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Postcards and laundromat visits: The Texas Tribune audience team experiments with IRL distribution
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May 30, 2009, 11:23 a.m.

It’s not the price — it’s the wall that hurts

Scott Rosenberg clarifies an earlier post and, in the process, makes an important point about why so many are wary of The Wall:

“When we talk about “charging for articles” we sometimes mix up the impact of charging itself and the impact of the steps taken to make sure people pay. …

“The problem is that the steps publishers take to maximize revenue end up minimizing the value and utility of their Web pages. Building a “pay wall” typically means that only a paying subscriber can access the page — that’s why it’s a wall. So others can’t link directly to it, and the article is unlikely to serve as the starting point for a wider conversation beyond the now-narrowed pool of subscribers.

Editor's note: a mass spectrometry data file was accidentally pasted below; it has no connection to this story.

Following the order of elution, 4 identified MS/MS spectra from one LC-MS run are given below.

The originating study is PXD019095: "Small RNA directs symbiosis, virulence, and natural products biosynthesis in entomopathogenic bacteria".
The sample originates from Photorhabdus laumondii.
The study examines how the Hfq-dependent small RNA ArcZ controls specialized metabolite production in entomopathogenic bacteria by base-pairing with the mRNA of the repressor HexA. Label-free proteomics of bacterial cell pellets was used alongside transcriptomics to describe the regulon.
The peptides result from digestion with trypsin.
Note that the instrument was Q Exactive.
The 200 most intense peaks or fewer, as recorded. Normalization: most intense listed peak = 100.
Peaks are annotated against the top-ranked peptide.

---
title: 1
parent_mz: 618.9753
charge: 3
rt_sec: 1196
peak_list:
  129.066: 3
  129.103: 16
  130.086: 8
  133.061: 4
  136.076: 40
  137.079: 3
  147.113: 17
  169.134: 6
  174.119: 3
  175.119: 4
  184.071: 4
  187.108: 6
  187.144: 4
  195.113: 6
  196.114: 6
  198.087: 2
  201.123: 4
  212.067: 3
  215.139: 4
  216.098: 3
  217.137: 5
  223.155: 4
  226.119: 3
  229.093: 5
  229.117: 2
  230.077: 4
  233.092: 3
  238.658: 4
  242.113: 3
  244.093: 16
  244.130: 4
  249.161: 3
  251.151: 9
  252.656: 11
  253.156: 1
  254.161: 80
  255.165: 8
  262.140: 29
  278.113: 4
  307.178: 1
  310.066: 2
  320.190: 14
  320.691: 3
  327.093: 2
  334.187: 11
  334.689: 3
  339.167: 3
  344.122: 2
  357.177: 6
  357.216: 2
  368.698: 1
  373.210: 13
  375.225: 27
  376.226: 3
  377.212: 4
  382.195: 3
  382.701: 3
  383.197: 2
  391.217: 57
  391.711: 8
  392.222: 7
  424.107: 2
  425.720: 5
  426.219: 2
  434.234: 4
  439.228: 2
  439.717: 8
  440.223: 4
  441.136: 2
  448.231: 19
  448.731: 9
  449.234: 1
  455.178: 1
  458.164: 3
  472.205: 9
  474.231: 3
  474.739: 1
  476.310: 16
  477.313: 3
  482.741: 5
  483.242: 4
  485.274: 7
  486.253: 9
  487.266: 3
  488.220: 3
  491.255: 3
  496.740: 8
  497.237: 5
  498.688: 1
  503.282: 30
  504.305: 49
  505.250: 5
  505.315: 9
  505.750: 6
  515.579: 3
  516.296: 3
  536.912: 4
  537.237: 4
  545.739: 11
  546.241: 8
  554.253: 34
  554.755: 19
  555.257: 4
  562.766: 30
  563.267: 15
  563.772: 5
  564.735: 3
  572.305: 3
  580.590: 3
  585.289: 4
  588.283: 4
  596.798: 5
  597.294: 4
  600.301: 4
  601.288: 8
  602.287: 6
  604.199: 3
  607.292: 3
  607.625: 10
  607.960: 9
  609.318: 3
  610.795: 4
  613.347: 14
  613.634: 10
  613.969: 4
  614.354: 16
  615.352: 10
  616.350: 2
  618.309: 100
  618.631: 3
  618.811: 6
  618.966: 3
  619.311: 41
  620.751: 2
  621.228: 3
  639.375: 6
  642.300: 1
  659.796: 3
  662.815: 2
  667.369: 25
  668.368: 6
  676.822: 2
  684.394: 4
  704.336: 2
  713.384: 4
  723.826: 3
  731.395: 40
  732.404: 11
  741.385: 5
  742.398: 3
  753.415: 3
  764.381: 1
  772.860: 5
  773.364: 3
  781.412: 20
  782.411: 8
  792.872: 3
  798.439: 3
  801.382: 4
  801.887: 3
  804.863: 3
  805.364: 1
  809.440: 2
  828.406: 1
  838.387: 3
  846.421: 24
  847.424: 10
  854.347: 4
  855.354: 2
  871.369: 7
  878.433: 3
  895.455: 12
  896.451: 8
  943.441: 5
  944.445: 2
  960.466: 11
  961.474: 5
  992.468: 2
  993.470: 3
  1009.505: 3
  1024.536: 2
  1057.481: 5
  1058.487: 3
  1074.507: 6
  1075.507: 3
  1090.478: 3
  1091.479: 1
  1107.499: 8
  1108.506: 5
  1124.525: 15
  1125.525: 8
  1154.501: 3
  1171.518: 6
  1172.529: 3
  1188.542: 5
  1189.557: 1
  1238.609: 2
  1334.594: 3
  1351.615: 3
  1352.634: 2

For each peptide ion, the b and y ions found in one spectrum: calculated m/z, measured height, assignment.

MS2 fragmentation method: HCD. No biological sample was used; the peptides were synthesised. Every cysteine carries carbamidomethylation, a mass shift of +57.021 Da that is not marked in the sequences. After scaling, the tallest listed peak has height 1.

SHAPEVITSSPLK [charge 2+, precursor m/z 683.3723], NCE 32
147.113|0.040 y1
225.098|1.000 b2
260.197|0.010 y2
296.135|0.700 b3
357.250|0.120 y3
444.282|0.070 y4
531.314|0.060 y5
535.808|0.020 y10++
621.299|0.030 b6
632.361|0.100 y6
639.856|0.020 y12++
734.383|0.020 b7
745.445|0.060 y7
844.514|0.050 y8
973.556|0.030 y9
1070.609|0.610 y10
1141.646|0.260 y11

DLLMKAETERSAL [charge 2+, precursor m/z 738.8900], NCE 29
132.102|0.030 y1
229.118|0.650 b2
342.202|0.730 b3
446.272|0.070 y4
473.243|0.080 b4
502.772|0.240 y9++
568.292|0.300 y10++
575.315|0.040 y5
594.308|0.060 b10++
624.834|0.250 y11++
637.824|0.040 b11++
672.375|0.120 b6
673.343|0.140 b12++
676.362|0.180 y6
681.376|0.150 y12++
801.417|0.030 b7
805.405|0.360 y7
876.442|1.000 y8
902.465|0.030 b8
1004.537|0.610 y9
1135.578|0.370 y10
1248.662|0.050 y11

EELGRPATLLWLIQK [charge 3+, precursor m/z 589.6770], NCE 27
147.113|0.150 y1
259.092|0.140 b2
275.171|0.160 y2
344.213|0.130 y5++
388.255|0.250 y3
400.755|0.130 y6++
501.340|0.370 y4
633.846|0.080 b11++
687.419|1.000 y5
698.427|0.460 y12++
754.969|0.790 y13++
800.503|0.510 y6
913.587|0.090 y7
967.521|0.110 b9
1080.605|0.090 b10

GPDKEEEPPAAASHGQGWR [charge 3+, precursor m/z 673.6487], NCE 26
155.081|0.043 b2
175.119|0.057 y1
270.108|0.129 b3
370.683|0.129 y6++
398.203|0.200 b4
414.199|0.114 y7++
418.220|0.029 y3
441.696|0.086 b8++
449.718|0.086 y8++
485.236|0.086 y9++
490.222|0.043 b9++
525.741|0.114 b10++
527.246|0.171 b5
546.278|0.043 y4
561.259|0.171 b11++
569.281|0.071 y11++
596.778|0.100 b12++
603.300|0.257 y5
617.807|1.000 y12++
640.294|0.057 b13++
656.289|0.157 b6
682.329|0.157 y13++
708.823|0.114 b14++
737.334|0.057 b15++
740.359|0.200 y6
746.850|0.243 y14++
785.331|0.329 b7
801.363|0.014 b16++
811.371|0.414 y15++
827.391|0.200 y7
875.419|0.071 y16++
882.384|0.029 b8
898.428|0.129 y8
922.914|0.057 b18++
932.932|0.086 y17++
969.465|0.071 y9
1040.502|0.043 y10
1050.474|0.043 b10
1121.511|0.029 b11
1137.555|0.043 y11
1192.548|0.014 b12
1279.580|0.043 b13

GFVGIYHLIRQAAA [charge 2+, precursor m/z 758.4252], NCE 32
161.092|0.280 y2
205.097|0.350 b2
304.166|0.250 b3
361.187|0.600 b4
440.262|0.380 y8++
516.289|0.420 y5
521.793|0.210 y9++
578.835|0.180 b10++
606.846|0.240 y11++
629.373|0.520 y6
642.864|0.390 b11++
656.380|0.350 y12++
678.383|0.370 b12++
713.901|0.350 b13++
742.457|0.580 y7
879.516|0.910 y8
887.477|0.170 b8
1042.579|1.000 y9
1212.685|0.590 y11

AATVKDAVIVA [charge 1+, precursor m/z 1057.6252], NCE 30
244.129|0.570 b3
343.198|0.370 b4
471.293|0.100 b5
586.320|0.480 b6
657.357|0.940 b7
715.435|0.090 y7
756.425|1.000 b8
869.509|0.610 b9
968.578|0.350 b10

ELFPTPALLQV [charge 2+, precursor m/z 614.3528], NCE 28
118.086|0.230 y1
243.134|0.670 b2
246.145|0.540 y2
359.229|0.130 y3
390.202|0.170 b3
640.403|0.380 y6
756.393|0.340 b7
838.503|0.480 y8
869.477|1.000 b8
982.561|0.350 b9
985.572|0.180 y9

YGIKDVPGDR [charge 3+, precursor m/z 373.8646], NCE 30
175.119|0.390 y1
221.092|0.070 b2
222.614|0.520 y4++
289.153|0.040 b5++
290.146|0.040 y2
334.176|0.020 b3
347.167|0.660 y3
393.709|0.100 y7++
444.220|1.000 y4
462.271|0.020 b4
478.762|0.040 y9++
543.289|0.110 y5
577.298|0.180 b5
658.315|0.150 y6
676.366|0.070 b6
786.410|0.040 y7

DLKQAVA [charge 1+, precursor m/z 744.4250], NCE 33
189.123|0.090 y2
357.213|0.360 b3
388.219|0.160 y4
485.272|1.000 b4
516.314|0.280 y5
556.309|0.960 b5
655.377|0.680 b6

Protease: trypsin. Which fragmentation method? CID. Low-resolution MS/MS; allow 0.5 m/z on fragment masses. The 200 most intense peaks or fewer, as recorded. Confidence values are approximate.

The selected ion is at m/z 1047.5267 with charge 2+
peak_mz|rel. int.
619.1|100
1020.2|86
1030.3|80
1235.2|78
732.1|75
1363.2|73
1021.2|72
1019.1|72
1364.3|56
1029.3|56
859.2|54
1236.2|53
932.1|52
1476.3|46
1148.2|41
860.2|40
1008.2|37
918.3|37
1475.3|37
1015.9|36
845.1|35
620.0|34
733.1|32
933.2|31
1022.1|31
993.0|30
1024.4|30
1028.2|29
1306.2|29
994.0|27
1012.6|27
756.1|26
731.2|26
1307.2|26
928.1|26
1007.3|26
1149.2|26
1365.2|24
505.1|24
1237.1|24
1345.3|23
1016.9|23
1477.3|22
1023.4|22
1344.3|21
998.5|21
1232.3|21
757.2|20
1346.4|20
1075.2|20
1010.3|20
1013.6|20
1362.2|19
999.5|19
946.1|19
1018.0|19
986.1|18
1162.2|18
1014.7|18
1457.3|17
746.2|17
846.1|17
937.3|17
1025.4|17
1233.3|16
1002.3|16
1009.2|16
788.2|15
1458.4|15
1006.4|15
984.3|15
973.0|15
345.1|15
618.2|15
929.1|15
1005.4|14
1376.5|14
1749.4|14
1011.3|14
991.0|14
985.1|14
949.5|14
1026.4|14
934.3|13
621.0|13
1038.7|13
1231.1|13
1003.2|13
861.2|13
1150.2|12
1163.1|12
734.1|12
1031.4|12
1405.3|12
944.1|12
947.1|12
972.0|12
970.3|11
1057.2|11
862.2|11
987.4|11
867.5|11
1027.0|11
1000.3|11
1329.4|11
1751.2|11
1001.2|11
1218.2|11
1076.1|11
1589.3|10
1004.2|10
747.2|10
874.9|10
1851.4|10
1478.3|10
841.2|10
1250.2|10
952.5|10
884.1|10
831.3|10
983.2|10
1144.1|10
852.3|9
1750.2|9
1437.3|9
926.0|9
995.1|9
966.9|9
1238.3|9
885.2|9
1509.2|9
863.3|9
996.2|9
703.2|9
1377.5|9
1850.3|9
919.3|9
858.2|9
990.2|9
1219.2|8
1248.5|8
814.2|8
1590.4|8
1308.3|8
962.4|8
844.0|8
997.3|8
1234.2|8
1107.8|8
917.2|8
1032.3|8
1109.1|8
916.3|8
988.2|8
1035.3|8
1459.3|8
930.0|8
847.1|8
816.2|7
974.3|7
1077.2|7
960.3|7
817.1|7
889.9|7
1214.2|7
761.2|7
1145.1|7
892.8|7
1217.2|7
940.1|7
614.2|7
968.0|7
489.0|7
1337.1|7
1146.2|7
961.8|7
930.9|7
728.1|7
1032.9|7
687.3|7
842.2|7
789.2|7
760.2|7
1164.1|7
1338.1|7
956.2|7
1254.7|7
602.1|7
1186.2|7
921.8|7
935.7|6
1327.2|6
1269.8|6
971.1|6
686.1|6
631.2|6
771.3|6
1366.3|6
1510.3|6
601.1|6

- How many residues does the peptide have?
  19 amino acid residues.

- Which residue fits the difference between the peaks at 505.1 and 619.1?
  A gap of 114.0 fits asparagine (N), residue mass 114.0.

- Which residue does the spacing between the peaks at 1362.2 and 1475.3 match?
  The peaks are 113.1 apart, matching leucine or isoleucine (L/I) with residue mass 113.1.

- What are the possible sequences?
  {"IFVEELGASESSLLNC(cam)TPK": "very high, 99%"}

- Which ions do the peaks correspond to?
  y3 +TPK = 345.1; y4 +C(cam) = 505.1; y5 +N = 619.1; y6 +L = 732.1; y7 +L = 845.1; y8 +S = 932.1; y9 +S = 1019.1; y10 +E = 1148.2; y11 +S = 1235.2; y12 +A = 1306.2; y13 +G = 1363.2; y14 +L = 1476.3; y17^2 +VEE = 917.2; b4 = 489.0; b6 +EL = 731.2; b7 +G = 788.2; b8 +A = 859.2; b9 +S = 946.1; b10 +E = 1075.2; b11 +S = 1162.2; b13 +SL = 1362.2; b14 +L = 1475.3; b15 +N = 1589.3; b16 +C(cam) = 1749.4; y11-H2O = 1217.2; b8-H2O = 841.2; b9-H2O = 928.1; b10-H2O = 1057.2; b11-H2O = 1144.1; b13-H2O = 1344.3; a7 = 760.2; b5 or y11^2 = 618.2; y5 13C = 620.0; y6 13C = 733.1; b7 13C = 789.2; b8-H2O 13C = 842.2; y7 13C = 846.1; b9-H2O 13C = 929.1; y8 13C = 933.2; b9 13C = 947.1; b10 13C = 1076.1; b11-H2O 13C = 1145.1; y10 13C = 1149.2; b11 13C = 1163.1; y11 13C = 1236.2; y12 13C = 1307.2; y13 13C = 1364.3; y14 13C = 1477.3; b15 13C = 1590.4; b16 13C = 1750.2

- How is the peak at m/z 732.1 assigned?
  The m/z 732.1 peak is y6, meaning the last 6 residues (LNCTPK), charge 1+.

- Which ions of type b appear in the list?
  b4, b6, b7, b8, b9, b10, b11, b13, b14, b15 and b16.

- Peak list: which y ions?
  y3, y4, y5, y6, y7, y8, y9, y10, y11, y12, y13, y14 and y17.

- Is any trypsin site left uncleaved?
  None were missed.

“In other words, when you put up a pay wall around a website you are asking people to pay more for access to material that you are simultaneously devaluing by cordoning it off from the rest of the Web.”

The full post is here.

POSTED     May 30, 2009, 11:23 a.m.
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